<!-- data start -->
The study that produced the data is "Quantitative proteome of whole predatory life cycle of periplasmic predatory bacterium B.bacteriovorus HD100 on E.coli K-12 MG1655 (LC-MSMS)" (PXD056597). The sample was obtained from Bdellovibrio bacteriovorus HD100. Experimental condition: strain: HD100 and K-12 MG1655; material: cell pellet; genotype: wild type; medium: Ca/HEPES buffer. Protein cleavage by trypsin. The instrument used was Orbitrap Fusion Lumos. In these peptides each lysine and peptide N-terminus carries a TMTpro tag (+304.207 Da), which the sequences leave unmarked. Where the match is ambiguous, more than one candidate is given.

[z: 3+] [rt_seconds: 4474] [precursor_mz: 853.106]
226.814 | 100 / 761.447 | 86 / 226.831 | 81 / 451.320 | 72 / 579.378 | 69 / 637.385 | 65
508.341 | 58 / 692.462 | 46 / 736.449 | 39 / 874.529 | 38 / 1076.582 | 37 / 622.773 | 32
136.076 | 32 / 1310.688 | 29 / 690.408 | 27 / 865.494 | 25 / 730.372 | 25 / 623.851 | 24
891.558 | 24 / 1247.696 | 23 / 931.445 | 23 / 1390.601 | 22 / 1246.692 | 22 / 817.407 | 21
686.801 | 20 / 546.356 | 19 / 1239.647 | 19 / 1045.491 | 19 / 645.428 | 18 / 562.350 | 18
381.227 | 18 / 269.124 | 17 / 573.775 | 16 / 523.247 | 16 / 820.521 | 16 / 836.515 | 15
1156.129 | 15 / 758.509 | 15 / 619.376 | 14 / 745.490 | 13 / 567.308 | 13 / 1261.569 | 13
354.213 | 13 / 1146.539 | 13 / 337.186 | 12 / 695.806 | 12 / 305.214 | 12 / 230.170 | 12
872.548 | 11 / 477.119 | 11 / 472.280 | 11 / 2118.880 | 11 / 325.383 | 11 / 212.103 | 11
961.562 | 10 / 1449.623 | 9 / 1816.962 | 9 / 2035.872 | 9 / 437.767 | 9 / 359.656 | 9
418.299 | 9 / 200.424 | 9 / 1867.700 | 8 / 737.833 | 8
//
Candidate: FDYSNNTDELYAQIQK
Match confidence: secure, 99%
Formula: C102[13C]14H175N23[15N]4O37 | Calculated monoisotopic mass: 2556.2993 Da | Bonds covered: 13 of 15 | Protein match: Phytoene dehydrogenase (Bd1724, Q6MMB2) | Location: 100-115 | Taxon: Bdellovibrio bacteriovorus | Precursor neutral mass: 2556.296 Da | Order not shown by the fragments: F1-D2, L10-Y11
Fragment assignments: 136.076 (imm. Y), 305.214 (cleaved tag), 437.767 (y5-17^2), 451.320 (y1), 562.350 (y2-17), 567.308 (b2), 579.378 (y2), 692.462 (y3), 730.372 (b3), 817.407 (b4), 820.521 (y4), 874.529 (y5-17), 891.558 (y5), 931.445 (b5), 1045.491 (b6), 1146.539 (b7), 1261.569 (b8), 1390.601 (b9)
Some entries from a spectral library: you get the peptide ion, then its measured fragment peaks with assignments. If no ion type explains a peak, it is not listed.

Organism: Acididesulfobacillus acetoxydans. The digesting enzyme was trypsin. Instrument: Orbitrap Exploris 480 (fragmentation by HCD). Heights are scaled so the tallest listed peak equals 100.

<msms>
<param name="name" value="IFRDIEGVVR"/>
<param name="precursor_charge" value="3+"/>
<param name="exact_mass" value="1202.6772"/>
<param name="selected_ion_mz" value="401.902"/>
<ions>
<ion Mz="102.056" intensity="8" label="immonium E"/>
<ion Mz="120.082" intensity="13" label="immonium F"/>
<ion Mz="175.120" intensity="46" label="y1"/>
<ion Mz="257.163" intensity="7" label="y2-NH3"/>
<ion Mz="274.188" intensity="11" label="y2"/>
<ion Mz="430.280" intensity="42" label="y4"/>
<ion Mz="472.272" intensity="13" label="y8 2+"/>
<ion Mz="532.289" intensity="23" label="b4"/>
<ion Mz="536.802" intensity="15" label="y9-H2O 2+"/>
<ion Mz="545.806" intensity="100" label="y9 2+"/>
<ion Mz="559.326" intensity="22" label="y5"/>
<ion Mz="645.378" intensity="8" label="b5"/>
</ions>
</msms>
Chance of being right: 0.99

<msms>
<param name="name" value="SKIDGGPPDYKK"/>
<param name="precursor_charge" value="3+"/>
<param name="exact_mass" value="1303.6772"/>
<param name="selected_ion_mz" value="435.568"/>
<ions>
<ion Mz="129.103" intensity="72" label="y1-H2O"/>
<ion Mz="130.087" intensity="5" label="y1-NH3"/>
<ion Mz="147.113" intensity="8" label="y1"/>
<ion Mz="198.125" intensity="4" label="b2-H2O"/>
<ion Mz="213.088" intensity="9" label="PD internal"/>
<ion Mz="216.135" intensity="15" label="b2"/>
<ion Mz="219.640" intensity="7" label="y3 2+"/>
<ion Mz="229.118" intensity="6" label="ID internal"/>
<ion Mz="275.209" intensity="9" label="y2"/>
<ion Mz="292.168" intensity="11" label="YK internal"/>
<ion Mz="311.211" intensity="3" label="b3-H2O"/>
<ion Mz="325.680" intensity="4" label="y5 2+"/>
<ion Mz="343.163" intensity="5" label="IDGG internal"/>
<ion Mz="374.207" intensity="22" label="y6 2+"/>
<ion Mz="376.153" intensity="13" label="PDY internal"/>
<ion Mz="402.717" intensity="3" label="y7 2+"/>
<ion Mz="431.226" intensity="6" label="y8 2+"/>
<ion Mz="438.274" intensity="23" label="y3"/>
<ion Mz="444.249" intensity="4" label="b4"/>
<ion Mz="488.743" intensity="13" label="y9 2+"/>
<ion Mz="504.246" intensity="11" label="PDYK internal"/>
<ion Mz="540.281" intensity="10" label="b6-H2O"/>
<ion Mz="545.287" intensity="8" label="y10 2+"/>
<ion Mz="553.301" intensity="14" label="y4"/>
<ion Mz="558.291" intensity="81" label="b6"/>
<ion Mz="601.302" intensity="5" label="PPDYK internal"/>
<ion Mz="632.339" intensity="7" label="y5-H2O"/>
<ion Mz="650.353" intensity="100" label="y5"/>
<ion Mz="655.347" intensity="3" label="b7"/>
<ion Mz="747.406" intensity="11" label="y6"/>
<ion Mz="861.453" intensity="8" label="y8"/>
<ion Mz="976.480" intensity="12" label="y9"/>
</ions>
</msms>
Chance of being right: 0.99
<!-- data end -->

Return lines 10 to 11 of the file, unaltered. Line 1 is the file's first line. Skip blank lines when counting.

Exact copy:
354.213 | 13 / 1146.539 | 13 / 337.186 | 12 / 695.806 | 12 / 305.214 | 12 / 230.170 | 12
872.548 | 11 / 477.119 | 11 / 472.280 | 11 / 2118.880 | 11 / 325.383 | 11 / 212.103 | 11